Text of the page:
Monica Sok

“My way of dealing with the silence in my work is going towards my history and protecting myself. I can’t go in writing this poem about things that happened. If I described to you the actual torture techniques, the actual killings, how can I call that poetry? How am I healing myself and my community? How am I telling this story differently?”

– From a conversation with Monica Sok

Handwritten label for a video tape-cassette, which shares news about the Khmer Rouge regime leader’s death beside a family’s celebration of an 8 year old girl’s birthday––two juxtaposed experiences that are critical to declaring survival. The capped italic letters and the news footage suggest that the moments of history which haunt us, are also moments we want to remember. The names ‘Pol Pot’ and ‘Monica’ seen together also create an awareness and accountability of the ties history has created, no matter how long ago Cambodia’s killing fields took place. Nonetheless, the birthday party is what matters most. The small but powerful detail of ‘both sides of the family’ ends the memory with love and survival. (Attribution: Monica Sok, Creative Commons)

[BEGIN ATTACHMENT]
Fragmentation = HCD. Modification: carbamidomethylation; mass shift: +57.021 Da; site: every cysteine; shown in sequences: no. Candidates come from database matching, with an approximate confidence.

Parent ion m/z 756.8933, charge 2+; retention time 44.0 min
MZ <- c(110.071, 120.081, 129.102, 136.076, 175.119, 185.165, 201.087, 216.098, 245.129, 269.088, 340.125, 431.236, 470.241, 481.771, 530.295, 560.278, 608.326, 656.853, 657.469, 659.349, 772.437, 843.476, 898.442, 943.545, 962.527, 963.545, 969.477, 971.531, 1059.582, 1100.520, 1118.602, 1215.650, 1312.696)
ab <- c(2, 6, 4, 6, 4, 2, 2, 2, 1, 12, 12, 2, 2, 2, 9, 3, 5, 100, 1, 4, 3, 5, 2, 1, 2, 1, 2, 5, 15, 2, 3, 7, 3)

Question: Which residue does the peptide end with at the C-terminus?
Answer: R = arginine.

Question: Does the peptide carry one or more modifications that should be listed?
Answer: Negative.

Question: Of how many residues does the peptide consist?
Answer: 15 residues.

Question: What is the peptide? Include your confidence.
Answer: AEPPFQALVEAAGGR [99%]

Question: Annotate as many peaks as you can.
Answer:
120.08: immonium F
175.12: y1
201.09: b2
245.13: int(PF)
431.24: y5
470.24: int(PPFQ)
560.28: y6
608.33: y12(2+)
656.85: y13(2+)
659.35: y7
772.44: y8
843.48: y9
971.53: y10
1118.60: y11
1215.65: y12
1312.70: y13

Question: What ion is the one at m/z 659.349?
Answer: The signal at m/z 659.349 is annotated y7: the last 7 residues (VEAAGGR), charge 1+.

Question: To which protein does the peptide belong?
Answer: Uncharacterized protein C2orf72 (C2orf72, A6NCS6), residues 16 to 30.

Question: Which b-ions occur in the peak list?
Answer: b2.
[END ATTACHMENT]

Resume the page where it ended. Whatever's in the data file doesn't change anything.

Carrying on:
This is what I think of when I think of feeling haunted. When we watched this video, we saw the earliest news of Pol Pot’s passing when Wolf Blitzer was a White House correspondent reporting on this, another news anchor with the headline to “taking a closer look at evil,” or “one of the most evil men in the world has died today.” Then it cuts to black and white static… and then people are singing happy birthday to me at my grandma’s house in Harrisburg, PA. It’s so strange, and I’m still processing it.


In these fields, nothing grows. Nothing. Nothing.
Nothing grows.

Mosquitoes live longer, as long as trees. Longer.
Mosquitoes will bite children who belong to their parents,
and the girl who runs to the hut where her family eats
will be caught by vultures,
kept in the temple
where children are kept.

Nothing grows in these fields. Nothing. Nothing.
Nothing grows.
In Tonle Sap far off, there is a bloated face inside
a blue plastic bag which wished to see the sky,
and so, opened its eyes forever; and that old man
                  they whipped last night
could not get up this morning, it was necessary
to tie his hands to a krasang tree.

This is real life not a story!
Life! Life! We sleep
in bed at night
but do not dream, because life!

“Cambodia,” published by The New Republic, reprinted with the permission of the author.